Drowsy Driving Prevention Week Nov. 10-16
The National Highway Safety Administration celebrates Nov. 10 through Nov. 16 as National Drowsy Driving Prevention Week.
National statistics from 2013 show that driving while drowsy was the cause of 72,000 crashes, 800 fatalities, and 44,000 injuries in the United States, while numbers from NHTSA show that drowsy driving crashes result in 1,550 deaths, 71,000 injuries, and $12.5 billion in monetary loses yearly.
In a national poll, 60 percent of drivers said they had driven while drowsy and 37 percent reported that they have nodded off while driving.
Lack of sleep can disrupt an individual’s biological clock and impair the ability to performing driving tasks. Data from NHTSA shows that fatigue hurts a driver’s reaction time, memory, communication, situational awareness, judgement, attention, and mood by 20 to 50 percent.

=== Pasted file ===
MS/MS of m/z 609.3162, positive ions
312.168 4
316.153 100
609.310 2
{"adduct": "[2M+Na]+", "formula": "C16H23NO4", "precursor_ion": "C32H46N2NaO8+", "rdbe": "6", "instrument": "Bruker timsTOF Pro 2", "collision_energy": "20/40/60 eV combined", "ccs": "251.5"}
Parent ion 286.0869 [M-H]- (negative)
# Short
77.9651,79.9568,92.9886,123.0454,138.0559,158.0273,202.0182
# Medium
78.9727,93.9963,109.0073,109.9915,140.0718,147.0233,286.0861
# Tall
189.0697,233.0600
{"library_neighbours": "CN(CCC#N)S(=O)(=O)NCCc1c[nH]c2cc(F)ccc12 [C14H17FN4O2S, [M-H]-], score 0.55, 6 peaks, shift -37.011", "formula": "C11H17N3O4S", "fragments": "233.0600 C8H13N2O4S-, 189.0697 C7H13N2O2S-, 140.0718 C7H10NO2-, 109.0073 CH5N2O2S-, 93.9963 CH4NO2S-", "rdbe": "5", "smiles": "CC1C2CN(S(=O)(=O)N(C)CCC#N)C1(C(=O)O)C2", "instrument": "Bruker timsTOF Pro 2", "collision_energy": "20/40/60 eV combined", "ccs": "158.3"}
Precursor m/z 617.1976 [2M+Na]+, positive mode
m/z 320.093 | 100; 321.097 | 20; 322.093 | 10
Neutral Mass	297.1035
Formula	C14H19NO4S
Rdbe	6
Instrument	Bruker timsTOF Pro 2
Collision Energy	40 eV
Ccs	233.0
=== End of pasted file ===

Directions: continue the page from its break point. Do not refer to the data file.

In addition, tired drivers may suffer from irritability, attention lapses, and micro naps.
Those who operate a vehicle under the circumstances may have delayed reactions to stopping resulting in serious consequences.
The Hawai’i Police Department reminds motorists that they should be adequately rested before getting into a vehicle and traveling Big Island roadways.
HPD offers the following suggestions from the National Sleep Foundation:
- Get a good night’s sleep before a long drive (7-9 hours for adults and 8.5-9.5 hours for teens).
- If you notice any warning signs of fatigue, find a safe place to get off the road and take a 15-20 minute nap.
- Schedule proper breaks about every 100 miles.
- Drive with a friend who will stay awake and watch for signs of fatigue.
- Avoid alcohol.
- Always wear your seat belt.